Travelling around the world from New Zealand to France again in the pursuit of our dream , I was reminded of a book my Dad gave me when I was about 11 – ‘Le Long Voyage d’une Lettre’. The book recounted the journey a single letter took to reach its destination, detailing the many and various steps and stops along the way. As we wound our way from airport to airport to train station over several days this past week, it did feel a bit like a mail run at times, and we are certainly glad to have reached our destination.
Wellington airport – the journey begins.
For those of you who enjoy this blog and have lived vicariously through the tales of our travels, you will pleased to know that a book is coming – soon.
Last August we took possession of our dream house – and our dream life in France. After spending six weeks in the village over winter getting the house set up, it is now available for short-term rentals.
After years of thinking about it, months of writing, weeks of editing, and days of anguishing over every last detail, I have finally finished the book and am ready (maybe) to pitch it to publishers.
It’s not perfect, but it’s about as perfect as it’s going to get without the eye of a professional editor and I have to accept that if it is ever going to stand a chance of seeing the light of day beyond my computer, I have to let it go. Let it go.
Will it be any good? Does anyone want to read it? Since my pitch is premised on the idea that there’s interest, I certainly hope so!
A long-planned weekend in Andorra with my three boys. In January? Expect snow.
I’m posting this report reluctantly because it reveals my dubious decision-making. On reflection, I perhaps should have called off the trip at the start, given the weather. But with a no-refund hotel booking and boys who would have been bitterly disappointed if unable to go, my judgment was biased towards proceeding. Continue reading
For once, we were finally able to use a sled. A toboggan. Being a Wednesday, I had school in the morning. Naturally. It was boring. But while I was at school, Dad went out to a large sports shop near Carcassonne, called Decathlon. They have so many things there, including sleds. Dad got two sleds. One big, red one with brakes, and one small green one that looks a bit like a spade. When I got home from school, we made sandwiches, and Dad, Nicholas and I went into the snow.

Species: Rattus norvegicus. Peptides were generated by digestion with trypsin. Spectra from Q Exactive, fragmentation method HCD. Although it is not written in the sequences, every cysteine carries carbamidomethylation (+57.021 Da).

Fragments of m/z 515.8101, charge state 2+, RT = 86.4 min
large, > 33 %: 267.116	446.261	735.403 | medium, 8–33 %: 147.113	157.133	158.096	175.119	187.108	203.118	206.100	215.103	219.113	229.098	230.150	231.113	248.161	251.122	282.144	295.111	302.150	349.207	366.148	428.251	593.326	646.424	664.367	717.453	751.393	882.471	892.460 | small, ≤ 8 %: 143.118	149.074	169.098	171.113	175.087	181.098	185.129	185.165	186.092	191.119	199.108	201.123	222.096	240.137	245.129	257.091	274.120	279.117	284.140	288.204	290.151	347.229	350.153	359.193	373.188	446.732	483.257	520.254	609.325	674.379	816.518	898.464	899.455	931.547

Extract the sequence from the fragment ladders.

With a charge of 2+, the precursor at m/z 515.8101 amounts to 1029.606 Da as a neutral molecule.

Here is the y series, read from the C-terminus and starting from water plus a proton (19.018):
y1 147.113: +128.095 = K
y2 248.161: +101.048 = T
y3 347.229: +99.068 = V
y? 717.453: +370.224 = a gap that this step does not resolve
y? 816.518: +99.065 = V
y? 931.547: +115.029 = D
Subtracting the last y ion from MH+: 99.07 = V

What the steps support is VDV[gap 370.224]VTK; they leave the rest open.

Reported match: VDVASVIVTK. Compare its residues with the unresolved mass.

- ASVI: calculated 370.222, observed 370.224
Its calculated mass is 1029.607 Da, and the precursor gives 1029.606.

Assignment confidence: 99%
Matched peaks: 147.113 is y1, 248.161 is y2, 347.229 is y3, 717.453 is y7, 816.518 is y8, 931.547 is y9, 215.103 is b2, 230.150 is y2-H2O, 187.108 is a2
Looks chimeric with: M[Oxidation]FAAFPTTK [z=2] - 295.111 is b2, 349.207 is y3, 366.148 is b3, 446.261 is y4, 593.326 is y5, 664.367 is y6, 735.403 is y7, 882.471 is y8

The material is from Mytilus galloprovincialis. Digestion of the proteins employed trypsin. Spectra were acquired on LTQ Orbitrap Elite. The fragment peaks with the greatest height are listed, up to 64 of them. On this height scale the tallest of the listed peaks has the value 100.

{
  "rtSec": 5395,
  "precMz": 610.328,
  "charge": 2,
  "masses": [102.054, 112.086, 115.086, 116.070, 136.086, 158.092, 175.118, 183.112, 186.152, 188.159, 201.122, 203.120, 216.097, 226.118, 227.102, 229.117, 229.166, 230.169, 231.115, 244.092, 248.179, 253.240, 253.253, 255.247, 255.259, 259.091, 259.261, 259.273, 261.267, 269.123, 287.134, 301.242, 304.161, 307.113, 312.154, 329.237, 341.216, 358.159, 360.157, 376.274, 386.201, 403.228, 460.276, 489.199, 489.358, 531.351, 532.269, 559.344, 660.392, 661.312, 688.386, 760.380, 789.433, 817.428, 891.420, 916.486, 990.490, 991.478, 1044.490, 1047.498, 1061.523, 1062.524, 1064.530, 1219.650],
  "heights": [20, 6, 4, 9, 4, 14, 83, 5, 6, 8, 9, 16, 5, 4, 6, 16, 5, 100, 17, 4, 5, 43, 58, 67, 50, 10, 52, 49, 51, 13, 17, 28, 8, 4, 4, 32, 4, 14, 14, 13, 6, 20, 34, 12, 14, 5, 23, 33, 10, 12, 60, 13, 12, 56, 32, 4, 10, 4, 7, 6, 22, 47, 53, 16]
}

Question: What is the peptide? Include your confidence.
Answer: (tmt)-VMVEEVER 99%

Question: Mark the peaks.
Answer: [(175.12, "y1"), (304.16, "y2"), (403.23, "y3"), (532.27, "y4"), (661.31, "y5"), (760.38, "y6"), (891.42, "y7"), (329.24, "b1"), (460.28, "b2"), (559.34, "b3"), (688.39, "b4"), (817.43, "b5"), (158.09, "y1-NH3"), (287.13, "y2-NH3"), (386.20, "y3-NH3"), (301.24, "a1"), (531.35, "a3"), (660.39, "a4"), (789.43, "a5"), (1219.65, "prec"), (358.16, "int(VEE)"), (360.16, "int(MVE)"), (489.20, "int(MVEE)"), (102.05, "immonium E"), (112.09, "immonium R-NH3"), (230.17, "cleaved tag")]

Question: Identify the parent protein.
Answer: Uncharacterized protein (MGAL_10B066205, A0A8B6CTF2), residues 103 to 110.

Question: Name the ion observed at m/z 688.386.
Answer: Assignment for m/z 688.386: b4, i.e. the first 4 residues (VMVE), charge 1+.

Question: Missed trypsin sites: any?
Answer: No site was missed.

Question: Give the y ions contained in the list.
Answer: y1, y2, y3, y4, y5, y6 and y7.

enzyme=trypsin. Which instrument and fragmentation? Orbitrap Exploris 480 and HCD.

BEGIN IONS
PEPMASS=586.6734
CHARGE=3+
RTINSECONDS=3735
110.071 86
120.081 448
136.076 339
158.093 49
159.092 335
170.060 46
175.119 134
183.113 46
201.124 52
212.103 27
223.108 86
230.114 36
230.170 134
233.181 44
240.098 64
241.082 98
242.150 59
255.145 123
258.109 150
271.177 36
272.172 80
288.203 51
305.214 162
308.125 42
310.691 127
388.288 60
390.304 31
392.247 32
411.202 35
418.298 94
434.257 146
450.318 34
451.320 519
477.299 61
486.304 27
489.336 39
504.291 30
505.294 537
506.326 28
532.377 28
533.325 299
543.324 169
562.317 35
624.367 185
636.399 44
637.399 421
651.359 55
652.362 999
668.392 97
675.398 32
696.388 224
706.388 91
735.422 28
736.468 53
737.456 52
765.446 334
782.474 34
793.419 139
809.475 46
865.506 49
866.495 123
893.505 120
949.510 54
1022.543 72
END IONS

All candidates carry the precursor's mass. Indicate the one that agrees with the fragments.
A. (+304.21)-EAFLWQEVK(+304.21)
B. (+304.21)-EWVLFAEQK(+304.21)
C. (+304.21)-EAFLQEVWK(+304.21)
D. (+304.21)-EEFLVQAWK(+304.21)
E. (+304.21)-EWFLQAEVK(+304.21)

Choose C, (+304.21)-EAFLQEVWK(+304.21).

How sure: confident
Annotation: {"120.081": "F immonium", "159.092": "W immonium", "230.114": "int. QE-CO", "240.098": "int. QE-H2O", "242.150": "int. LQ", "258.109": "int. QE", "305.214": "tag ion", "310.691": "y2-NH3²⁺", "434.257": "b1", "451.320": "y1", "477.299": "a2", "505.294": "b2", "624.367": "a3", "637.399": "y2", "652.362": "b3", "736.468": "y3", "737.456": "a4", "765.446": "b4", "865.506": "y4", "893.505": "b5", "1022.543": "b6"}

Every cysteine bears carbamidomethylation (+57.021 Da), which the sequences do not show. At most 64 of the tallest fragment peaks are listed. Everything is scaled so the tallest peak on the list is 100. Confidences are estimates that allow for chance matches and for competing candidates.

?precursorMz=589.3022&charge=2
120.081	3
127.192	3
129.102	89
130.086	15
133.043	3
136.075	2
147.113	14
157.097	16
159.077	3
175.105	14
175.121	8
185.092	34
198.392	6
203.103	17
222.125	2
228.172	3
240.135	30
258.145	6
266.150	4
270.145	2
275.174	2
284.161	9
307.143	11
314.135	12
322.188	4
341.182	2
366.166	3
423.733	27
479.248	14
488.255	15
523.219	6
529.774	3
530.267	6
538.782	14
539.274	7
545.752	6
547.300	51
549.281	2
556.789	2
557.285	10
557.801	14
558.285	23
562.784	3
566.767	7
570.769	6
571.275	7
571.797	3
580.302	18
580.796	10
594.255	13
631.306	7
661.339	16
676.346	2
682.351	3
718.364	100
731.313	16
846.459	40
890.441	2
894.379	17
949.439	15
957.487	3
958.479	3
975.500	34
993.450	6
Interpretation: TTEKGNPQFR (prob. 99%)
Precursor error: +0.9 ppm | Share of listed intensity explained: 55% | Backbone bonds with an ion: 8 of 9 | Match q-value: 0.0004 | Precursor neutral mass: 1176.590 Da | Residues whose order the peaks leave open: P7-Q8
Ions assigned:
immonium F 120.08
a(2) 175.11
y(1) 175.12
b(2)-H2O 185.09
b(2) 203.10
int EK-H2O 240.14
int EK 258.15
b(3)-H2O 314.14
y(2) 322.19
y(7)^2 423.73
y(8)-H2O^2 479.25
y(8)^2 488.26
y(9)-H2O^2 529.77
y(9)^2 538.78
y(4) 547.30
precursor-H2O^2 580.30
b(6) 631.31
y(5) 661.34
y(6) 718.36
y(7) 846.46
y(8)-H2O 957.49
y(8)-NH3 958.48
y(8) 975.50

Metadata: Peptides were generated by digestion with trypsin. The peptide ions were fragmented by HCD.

Today I join the local walking group on their walk up to L’Arche Perdue, the hole in the rock above Maury. Last month I wrote about that remarkable rock formation and my hope to visit it. This is the walk that was scheduled for last month but cancelled due to high winds. Today is also windy but we do it anyway. I drive to the meeting point at Maury, half-way between Quillan and the Mediterranean coast. We have friends at Maury, very close to the meeting point, so going there brings back happy memories of pit stops and a summer evening barbecue three years ago. Continue reading
With a long weekend ahead of us, Tom and I decided to take the opportunity for a night away in the wine-growing region to the South-East of Quillan.
Driving east on the D117 and not in any hurry, this was our chance to do some exploring along the way, so we planned a relaxed start, a leisurely walk up to one of the many neighbouring Cathar castles, a long auberge lunch, and a mid-afternoon wine tasting on the domaine where we’d booked to stay the night in a simple gite.
When the weather dawned cold, misty, wet and windy on the morning of our departure, we refused to be put off. But it did make for a more interesting and memorable experience.
As I come to the end of day one of our new life in Quillan, the enormity of what we are doing is dawning on me.
The view from my bedroom window at 7 am as an autumn mist hangs over Quillan
Our first stop on our trip to France was in Bangkok, where we did a full day elephant experience at an elephant rescue centre, three hours by car south towards Malaysia. The centre was really fun and they actually had many other types of animals there too. Like sun bears and Asiatic black bears and iguanas and jackals. All the animals that they have at the reserve were rescued by the centre from service.